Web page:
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How A Novel Is Edited

Step 1: Sit down at desk. You spent £150 on this desk and assembled it yourself. You bloody well should use it productively.

Step 2: A clean work space is a productive work space. Tidy away clutter and select a scented candle for today’s activities. Meticulously groom your writing playlist on iTunes while you’re at it.

Step 3: You’ve forgotten your cup of tea. Make one. Debate for 2 mins whether or not to bring biscuits back with you too.

Step 4: Document your hilarious lack of progress so far on Twitter. #amwriting / #amediting

Step 5: Open up your manuscript. Feel guilty about how long it’s been since you’ve looked at it. It may be a .doc file but you feel compelled to literally blow the dust and cobwebs off it.

Step 6: Tell Twitter this. #amwriting / #amediting

Step 7: This song’s shit. Re-work playlist quickly.

Step 8: Gods, how could you not have noticed how badly your computer folders are organised? All of your plotting material, character worksheets, writing tool kits, important notes, they need to be expertly organised into alphabetical folders of ultimate neat-freak organisationosity! But now is not the time to do this.

Step 9: Nah, do it now.

Step 10: Tell Twitter what you’ve just done. #amwriting / #amediting

Step 11: Okay, you’re finally looking at your manuscript. That font needs changing.

Step 12: Damn that was hard work. Time to refuel with another cup of tea!

Step 13: Right, you’re doing this now. That’s great, all the keyboard tapping you’re doing. Keep that up. Reworking that same paragraph over and over for 20 minutes, perfect.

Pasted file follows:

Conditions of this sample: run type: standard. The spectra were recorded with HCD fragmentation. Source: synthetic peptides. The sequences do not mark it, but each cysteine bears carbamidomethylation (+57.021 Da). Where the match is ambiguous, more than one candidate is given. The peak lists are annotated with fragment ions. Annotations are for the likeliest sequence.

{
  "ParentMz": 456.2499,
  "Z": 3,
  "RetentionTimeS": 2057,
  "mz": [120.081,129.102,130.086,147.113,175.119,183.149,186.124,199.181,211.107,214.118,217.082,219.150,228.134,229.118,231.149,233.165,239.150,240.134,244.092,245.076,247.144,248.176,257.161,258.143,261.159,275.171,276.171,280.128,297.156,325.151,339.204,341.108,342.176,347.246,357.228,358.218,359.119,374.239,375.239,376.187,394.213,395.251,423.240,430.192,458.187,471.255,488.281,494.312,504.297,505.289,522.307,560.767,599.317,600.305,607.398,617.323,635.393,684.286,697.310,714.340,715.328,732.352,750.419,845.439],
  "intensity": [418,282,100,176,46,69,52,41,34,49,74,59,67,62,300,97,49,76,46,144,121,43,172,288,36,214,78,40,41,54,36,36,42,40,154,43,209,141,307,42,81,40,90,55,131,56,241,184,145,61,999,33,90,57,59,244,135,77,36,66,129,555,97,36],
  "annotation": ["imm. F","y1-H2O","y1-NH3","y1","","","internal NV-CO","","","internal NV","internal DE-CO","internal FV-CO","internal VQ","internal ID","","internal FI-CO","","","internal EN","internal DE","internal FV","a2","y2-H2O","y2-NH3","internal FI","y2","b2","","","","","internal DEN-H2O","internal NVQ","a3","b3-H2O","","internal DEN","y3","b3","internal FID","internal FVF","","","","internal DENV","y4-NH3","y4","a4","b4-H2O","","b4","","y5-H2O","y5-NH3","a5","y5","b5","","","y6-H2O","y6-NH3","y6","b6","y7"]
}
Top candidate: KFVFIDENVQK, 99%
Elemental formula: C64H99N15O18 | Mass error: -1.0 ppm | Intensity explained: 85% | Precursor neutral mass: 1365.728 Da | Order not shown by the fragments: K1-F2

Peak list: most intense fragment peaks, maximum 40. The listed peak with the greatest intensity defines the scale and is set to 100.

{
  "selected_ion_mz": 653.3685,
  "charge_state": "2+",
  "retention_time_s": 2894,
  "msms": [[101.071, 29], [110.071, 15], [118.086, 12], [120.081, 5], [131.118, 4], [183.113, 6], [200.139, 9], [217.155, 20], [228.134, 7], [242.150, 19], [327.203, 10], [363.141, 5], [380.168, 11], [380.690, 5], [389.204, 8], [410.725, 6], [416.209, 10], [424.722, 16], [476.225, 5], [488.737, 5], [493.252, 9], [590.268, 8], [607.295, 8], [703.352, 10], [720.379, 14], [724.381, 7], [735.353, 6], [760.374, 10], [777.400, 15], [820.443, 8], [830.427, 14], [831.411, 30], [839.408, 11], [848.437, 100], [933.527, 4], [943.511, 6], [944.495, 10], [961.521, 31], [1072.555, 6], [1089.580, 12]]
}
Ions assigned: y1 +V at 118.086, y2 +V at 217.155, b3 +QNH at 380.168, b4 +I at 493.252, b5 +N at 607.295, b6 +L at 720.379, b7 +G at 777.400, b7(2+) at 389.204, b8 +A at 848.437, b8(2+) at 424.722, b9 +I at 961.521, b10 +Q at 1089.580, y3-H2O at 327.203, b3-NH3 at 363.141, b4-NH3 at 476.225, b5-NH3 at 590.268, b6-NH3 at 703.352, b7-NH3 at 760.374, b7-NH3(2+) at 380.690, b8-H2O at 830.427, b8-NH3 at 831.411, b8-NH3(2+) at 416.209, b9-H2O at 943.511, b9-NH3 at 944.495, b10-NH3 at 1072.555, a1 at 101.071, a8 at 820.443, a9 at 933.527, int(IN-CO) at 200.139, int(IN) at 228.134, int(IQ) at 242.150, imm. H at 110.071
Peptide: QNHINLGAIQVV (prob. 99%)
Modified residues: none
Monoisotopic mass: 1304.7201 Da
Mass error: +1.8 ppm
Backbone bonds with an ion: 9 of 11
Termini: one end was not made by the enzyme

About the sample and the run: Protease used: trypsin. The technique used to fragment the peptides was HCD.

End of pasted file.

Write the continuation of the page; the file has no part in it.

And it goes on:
Step 14: Spend 3 minutes lamenting over your younger self who was actually capable of writing non-stop for hours. It was like a sickness. It was awesome.

Step 15: Give up on that paragraph for now. Check in on Pokemon Go, you’ve earned it.

Step 16: Hey, wouldn’t it be fun to document how you write in an awesome blog post? Do that now, it’s not at all procrastination, it’s basically journalism and that shit’s important.

Step 17: Can you add that to your word count for the day? #WordCountGoals

Step 18: Oooh someone’s retweeted you, better open Twitter and — NO! Stay focused. Get back to your manuscript!

Step 19: This whole scene is horribly written. Like seriously, you should be ashamed. What could have possessed you to write such hideous descriptions. Why do you even call yourself a writer? You bring nothing but dishonour upon your family.

Step 20: This paragraph is just magnificent. Seriously it’s a work of art. Every word has purpose and precise meaning. It’s gloriously crafted and once this superior novel is published, people are going to bow down to you. They’re actually going to have to invent a new type of award to honour you with, none that currently exist are grand enough for your literary achievements.

Step 21: You’ve used the word “lovely” four times in the same paragraph. Should you rework that or can you put that down as a character quirk?

Step 22: Throw the question over to Twitter. #amwriting / #amediting

Step 23: Spend 5 minutes perfecting a glorious bit of purple prose that you’re quite proud of.

Step 24: Delete it; it ain’t working.

Step 25: Sigh a little.

Step 26: Google the word “indignant”. You’ve never been quite sure.

Step 27: You’re getting really good at deleting unnecessary sentences. The down-side to that is your word count is going down. Does that make you look like less of a serious author?

Step 28: Spend 20 minutes agonizing over a paragraph. It’s so unnecessary and you know it. But it’s so pretty.

Step 29: Phone rings. Not now, dammit. Can’t they understand you’re in the zone?!

Step 30: Answer anyway. Yes, you do want to go to Hobbycraft with Sarah.

Step 31: Return home after several hours and procrastinate as you see fit for several further hours.

Step 32: Feel determined to finish just this chapter. But it’s 10:30pm at this point and you have work in the morning.

Step 33: Look at that paragraph one more time.

Step 34: Realize you cannot make this decision tonight. Pray to every God you’ve ever invented that you will manage to tomorrow.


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